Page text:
BIG ONE !!! Another mistake people make is being too close-minded while searching for their home. He suggests sitting down with your real estate broker before searching for a home and creating a need/want list. Some of the items you might want to include as “must haves” or deal breakers are the towns you’d want to live in, square footage, or accessibility to transportation. The second part of the list would be things you don’t necessarily need but wish to have, such as a garage, new kitchen appliances, or an extra room for an office. Understanding that a certain amount of flexibility is essential. You want to be able to afford everything you need—as well as some items you want, remember it is a negotiation between TWO parties that have to meet at common ground.

Negotiatons

Negotiations

Negotiations 2

Negotiations 2

8. Not keeping your feelings in check before hiring a home inspector

You’ve already chosen the perfect paint color to match your living room set. But hold on: Before you start picking out accent pillows for your sofa, you need to bring in a home inspector to check the safety of your potential new home. Inspectors will evaluate the structure, construction, and mechanical systems of the home and will give you the approximate price of repairs that may be needed. They will examine everything from the electrical system, water heater, and HVAC system to the foundation and floors. Buyers should find and hire their own inspector—independent of the real estate broker—to ensure there isn’t a conflict of interest. When you make your offer, make sure the seller is aware that your offer is contingent on the house passing inspection. You can also add a clause to the contract stating that the seller will pay up to a certain amount for any repairs required as a result of the inspection. NOTE: Also understand that I personally have NEVER seen a Home Inspection that has not found any “issues” whether small or big in a house whether older or new construction. Be REASONABLE.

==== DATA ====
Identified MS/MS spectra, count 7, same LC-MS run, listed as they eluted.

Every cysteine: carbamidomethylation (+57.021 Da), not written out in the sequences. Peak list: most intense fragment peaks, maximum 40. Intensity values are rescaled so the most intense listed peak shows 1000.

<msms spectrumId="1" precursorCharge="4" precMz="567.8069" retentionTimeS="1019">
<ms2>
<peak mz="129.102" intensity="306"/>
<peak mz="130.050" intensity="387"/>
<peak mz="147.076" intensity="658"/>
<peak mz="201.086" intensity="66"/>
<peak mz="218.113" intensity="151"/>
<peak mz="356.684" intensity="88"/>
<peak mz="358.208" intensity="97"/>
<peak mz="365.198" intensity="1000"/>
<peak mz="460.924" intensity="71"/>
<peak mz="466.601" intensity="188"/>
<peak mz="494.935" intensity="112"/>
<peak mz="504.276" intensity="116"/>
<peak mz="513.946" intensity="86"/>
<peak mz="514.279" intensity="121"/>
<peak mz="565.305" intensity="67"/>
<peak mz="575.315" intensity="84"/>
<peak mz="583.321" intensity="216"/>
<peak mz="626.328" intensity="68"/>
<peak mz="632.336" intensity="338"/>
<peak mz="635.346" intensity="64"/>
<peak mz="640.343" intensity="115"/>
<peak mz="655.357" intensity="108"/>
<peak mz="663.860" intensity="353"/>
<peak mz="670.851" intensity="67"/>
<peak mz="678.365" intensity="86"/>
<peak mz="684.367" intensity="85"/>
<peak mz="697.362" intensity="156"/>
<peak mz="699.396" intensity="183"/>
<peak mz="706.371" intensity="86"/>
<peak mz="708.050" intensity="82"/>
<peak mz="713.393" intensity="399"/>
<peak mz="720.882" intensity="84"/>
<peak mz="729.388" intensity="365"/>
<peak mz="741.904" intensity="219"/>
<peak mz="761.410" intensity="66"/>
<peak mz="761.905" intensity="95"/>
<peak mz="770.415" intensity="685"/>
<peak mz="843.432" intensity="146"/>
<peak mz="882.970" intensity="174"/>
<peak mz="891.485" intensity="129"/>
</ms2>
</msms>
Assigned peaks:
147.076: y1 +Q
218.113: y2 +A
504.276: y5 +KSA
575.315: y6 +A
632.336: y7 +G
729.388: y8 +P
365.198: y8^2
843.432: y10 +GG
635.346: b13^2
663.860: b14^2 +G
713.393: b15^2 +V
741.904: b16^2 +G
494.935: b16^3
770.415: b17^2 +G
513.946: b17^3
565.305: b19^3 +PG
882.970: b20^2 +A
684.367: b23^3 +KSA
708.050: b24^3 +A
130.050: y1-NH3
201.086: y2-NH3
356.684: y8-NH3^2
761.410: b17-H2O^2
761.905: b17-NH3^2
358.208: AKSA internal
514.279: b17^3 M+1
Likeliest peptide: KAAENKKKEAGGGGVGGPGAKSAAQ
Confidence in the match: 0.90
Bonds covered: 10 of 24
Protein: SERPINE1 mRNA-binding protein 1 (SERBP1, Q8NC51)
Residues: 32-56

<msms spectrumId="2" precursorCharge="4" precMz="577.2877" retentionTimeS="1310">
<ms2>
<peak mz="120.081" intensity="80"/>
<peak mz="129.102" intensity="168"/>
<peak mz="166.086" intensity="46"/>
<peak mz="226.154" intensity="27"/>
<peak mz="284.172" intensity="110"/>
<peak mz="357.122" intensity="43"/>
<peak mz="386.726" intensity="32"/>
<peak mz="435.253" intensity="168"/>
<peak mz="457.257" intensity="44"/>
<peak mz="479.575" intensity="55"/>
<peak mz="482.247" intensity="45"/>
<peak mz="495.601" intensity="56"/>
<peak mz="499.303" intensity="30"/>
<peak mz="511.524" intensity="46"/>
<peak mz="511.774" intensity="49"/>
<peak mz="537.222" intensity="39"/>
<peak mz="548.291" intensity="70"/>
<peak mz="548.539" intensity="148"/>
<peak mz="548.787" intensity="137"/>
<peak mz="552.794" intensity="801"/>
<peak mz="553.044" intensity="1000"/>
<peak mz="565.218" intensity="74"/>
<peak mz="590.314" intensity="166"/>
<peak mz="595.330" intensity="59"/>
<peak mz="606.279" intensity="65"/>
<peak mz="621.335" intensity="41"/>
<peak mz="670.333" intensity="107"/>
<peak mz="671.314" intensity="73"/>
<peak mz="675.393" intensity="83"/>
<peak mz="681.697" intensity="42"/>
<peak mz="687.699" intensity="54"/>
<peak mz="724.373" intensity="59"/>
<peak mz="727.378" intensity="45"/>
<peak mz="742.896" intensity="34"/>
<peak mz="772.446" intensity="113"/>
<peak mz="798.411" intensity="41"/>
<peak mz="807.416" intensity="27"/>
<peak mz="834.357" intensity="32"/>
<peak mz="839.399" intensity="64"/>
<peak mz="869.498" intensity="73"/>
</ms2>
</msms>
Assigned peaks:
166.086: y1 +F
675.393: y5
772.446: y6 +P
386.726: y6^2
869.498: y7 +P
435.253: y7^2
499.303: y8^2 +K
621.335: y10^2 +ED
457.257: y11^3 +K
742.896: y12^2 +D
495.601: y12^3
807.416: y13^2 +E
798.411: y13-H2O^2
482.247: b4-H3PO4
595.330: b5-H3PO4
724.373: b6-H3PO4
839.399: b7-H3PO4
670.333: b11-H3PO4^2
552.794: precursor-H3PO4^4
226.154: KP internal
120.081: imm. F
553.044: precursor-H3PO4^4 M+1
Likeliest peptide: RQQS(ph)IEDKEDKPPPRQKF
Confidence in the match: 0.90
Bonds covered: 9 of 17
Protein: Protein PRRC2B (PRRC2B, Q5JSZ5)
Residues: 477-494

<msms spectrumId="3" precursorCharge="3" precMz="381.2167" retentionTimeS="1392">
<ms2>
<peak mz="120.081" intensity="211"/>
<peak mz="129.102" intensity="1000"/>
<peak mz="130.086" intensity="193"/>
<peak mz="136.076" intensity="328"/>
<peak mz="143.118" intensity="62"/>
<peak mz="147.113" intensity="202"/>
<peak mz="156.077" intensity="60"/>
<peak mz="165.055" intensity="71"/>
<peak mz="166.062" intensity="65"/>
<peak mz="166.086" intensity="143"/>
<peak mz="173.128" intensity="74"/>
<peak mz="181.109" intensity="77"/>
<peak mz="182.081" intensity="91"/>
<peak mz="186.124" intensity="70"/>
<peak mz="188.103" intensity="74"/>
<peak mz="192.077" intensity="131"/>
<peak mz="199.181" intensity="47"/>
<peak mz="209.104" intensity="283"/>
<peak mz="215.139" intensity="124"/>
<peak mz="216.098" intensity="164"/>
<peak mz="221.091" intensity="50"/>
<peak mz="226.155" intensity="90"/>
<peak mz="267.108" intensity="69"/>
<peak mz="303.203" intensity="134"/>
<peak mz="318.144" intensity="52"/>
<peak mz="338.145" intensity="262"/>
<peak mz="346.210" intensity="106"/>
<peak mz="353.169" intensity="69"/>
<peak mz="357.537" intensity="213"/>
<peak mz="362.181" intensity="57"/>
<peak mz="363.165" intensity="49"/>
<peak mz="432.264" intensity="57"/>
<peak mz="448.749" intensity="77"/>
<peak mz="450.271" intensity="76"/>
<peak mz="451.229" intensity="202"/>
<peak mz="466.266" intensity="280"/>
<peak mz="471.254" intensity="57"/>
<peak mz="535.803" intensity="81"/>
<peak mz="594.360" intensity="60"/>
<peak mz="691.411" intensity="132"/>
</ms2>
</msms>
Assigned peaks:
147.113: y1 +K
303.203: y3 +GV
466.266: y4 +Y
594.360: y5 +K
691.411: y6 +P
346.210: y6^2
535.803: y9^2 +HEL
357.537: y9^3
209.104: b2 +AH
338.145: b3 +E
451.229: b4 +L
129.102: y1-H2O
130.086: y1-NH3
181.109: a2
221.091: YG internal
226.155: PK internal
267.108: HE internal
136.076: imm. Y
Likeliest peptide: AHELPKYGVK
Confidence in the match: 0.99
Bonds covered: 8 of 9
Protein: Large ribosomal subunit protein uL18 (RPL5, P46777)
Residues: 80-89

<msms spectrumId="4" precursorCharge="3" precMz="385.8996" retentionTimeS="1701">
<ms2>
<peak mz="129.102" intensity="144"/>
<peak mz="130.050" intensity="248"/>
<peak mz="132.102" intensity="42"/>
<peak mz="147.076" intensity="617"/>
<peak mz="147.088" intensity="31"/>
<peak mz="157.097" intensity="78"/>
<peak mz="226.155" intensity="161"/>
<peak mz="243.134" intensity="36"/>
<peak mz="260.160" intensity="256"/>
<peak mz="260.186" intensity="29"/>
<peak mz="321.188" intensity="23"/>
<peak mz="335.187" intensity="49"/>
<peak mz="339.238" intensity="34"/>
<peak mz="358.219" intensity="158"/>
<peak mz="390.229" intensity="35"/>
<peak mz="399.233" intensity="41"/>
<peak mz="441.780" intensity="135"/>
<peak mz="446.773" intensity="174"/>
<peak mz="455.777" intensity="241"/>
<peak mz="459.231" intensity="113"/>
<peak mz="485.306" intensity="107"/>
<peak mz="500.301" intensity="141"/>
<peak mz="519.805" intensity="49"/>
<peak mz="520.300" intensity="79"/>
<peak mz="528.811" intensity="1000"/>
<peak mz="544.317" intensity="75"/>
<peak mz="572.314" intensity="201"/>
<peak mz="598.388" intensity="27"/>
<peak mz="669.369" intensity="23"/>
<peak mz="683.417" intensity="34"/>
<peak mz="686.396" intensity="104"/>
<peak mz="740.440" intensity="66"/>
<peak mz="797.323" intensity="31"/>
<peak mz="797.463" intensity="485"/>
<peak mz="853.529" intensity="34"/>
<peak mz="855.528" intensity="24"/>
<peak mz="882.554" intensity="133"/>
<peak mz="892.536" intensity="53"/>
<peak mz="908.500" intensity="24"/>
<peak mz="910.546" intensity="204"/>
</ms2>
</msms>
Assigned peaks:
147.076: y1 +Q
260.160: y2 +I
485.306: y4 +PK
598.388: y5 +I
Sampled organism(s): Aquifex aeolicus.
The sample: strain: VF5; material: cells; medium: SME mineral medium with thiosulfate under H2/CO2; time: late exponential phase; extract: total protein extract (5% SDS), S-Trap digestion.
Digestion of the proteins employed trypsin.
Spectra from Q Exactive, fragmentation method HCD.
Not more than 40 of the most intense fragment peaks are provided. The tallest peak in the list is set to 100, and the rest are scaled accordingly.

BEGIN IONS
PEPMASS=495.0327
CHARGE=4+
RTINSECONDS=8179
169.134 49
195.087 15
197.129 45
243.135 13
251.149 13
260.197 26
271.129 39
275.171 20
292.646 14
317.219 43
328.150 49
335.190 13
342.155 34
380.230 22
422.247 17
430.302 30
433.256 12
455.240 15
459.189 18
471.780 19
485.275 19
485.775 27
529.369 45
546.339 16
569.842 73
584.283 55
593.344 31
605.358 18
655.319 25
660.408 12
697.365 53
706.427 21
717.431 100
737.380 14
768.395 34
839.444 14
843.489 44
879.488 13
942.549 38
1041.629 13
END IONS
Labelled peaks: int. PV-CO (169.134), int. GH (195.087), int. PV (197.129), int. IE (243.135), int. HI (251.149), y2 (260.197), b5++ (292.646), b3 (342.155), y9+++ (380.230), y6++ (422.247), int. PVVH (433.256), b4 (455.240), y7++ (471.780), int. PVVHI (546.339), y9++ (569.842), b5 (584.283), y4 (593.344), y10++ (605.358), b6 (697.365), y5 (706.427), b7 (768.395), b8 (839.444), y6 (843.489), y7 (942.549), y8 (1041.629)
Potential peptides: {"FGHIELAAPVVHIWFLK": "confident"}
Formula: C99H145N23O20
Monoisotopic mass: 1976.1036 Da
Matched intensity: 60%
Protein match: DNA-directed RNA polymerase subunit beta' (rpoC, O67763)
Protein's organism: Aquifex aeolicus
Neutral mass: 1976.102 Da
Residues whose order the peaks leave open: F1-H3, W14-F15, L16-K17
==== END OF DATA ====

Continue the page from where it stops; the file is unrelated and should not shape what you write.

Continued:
Home inspection

Home Inspection

Home Inspection

Home Inspection

9. Not researching your neighborhood

You may be living in your dream home, but your neighborhood’s a nightmare. Or you may have children or are planning to have children in the near future, but you didn’t consider the quality of the school districts or parks in the vicinity. You should ask yourself a number of questions during your home search, such as “Are there good schools nearby?” and “Do I feel safe coming home at night?” If schools are an important factor, you should go check them out personally. To learn more about the community, open up the local newspaper.

10. Not considering the resale value of your home

This one has moved down in my view solely because as homes are so undervalued most recently, there is no doubt that most homes will appreciate adequately when the market turns. If you plan to stay in your home for the next 3 years or so, you should see appreciation. One thing you can do to increase and add to the value of your new home is to take care not to OVER PERSONALIZE your home, thus narrowing the type of buyer that would be interested, minimizing the overall value of the property.

HONORABLE MENTION

Falling in love with the first house you see: It can be easy to get caught up in the excitement and think you have found your dream house. Still, if you don’t look around first and explore all your options, you may regret it.

I love house

Falling In Love with the 1st house

Misunderstanding the realities of home ownership: With home-ownership comes responsibility. Not only will you have to foot the cost of repairs yourself, but you will also be responsible for landscaping, lawn mowing, gardening and all the other things apartment-dwellers don’t have to worry about. Furthermore, you can’t just pick up and move when you have a house.

Home Ownership

Home Ownership

Home Repairs

Home Repairs

3 responses »

  1. Hey dirktherealtor, I truly hope the property market is a lot more suitable in 2012. I really hope you as well as the family enjoy a safe as well as Happy Holiday and I expect 2012 to be a great year for all of us.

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  3. Hildred Knap says: